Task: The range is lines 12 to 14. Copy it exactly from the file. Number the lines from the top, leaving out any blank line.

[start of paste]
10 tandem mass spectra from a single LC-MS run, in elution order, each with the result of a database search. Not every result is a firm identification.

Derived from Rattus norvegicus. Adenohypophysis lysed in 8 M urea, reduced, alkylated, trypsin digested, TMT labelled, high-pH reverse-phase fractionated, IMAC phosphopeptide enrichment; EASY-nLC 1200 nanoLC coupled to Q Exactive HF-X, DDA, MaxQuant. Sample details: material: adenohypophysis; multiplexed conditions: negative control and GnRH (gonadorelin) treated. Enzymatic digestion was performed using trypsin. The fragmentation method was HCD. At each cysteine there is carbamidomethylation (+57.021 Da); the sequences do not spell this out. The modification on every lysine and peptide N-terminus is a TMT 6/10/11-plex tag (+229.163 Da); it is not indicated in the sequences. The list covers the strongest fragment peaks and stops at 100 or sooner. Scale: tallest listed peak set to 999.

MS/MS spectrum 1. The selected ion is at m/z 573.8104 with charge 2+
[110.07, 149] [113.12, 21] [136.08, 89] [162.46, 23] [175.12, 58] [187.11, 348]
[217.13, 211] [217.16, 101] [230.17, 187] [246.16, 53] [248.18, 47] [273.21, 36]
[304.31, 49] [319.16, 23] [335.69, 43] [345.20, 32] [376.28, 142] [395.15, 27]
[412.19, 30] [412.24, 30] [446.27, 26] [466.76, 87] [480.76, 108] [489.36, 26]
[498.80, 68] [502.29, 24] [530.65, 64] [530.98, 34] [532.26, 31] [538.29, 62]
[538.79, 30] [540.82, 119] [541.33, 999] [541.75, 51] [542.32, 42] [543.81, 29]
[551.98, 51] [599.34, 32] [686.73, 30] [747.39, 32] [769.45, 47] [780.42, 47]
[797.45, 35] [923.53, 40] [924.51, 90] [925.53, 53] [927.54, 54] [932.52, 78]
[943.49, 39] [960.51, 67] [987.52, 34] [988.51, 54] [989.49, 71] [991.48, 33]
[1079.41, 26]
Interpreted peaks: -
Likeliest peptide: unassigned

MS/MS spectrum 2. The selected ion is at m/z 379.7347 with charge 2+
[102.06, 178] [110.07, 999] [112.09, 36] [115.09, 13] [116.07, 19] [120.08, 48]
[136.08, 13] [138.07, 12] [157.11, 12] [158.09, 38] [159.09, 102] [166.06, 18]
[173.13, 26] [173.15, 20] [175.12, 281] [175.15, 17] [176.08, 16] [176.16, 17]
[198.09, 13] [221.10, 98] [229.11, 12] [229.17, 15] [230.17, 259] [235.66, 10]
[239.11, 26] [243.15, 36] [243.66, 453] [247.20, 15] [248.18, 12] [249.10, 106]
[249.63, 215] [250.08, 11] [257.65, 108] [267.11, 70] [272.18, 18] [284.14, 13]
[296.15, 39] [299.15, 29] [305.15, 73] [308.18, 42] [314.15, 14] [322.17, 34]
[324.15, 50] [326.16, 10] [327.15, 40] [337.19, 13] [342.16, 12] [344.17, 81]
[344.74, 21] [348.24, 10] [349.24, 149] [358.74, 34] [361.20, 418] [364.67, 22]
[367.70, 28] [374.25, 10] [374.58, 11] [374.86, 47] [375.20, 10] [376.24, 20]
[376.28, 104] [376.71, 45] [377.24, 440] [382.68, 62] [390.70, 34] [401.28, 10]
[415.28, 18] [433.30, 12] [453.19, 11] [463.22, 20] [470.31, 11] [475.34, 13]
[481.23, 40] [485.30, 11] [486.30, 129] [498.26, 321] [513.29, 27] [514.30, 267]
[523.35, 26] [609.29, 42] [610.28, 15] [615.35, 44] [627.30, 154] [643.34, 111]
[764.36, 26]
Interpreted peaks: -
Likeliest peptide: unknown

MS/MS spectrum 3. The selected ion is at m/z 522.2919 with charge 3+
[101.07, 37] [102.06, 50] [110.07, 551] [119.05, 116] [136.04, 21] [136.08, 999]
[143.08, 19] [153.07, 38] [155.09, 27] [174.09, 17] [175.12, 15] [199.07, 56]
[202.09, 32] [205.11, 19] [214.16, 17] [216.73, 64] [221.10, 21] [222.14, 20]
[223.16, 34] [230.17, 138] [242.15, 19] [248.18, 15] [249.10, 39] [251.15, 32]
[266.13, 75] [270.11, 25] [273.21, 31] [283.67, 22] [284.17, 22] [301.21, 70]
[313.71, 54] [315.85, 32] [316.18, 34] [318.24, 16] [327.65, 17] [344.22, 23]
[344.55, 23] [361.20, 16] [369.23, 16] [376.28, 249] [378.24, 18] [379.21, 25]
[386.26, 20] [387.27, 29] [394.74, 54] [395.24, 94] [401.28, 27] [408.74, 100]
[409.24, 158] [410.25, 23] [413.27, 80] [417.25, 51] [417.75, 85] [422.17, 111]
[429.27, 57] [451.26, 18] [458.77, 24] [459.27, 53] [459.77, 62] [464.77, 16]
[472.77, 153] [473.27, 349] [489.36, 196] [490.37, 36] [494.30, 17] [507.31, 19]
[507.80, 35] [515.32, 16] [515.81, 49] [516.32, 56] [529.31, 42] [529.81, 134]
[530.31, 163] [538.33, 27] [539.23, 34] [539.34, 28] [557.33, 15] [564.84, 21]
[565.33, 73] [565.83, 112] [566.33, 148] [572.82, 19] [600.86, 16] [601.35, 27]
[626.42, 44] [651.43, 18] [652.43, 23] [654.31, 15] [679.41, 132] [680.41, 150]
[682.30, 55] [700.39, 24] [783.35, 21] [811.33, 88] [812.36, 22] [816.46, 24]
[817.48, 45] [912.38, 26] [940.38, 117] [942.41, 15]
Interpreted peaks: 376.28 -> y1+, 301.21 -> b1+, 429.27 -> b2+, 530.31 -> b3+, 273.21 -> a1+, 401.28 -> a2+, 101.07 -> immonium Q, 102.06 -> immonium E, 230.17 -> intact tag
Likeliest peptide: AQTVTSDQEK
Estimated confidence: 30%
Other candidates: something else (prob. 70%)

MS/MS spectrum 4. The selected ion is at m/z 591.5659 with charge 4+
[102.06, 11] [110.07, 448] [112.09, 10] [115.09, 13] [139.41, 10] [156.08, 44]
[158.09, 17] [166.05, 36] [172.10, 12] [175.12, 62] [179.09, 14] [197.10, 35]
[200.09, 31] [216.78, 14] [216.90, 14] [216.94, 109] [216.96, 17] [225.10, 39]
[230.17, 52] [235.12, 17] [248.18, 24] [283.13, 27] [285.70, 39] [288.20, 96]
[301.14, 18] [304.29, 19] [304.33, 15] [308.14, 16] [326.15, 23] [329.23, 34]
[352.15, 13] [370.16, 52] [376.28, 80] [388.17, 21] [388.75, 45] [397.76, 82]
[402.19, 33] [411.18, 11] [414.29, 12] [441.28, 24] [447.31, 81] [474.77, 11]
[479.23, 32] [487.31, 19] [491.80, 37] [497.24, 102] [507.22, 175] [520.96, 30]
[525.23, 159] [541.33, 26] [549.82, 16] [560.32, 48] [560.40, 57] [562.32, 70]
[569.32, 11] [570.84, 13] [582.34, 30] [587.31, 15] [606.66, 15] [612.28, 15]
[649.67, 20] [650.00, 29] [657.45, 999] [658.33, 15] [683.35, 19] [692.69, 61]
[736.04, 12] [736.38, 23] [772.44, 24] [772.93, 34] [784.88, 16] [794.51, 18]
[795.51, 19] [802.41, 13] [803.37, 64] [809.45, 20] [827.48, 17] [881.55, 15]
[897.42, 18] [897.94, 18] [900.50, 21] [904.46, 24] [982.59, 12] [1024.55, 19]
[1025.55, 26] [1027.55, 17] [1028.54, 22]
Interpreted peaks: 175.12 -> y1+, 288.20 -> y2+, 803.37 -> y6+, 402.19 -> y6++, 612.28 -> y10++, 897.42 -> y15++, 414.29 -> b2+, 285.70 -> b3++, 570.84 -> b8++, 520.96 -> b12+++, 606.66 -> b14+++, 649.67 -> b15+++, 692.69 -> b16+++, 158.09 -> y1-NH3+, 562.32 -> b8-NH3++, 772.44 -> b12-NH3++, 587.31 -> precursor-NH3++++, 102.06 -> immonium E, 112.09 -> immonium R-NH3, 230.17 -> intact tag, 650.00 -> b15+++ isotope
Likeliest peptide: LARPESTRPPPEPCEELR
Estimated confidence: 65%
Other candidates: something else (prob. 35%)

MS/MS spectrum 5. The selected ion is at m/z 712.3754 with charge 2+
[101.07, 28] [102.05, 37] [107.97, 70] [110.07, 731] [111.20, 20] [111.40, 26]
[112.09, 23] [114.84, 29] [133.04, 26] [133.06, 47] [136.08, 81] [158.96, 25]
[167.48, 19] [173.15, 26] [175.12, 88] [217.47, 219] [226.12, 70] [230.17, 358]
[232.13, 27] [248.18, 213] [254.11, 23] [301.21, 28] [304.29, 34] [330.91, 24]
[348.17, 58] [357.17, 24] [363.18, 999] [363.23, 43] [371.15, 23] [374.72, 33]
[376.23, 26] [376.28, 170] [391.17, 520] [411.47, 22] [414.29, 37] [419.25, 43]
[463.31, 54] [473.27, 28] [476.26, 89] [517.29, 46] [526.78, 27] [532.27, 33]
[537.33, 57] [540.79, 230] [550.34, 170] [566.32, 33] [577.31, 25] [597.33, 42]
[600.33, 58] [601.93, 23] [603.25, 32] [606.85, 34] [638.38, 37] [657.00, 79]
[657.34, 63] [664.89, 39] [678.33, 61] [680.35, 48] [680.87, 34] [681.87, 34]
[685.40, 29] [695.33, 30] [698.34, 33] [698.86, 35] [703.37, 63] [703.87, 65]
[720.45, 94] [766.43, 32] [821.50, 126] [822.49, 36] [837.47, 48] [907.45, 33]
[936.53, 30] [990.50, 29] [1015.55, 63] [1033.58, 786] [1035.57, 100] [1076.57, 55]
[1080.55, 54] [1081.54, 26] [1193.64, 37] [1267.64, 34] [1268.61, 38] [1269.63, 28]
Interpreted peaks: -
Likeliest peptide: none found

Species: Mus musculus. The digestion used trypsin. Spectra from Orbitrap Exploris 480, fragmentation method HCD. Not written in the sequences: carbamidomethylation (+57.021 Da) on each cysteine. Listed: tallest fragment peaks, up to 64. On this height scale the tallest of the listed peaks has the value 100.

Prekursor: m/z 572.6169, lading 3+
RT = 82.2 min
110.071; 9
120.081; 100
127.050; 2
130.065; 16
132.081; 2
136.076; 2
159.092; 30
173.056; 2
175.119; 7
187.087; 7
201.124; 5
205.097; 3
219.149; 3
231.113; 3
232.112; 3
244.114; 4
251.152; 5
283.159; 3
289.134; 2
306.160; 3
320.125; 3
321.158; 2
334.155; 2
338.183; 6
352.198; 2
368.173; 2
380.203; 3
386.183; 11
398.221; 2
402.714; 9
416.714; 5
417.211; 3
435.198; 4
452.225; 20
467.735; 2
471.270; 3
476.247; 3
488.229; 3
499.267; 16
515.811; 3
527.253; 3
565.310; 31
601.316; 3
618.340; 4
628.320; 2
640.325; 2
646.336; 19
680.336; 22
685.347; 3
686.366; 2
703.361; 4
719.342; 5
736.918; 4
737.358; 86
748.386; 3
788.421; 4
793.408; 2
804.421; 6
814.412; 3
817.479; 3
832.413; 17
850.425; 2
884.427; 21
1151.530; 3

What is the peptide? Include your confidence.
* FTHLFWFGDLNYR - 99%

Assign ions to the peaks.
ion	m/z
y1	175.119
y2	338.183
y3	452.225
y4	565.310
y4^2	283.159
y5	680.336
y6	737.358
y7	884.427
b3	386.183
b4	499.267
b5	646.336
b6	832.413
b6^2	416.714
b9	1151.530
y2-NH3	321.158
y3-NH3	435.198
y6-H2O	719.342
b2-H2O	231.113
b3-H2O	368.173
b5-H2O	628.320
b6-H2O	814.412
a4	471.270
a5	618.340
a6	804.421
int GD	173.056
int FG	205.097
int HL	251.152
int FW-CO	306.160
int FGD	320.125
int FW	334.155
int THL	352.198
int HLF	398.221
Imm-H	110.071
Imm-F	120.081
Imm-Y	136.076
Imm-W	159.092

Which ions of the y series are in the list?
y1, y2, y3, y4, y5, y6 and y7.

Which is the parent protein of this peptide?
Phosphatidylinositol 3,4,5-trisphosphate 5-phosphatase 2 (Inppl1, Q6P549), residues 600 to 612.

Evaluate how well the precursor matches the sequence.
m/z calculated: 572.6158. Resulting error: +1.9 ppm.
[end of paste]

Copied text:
[943.49, 39] [960.51, 67] [987.52, 34] [988.51, 54] [989.49, 71] [991.48, 33]
[1079.41, 26]
Interpreted peaks: -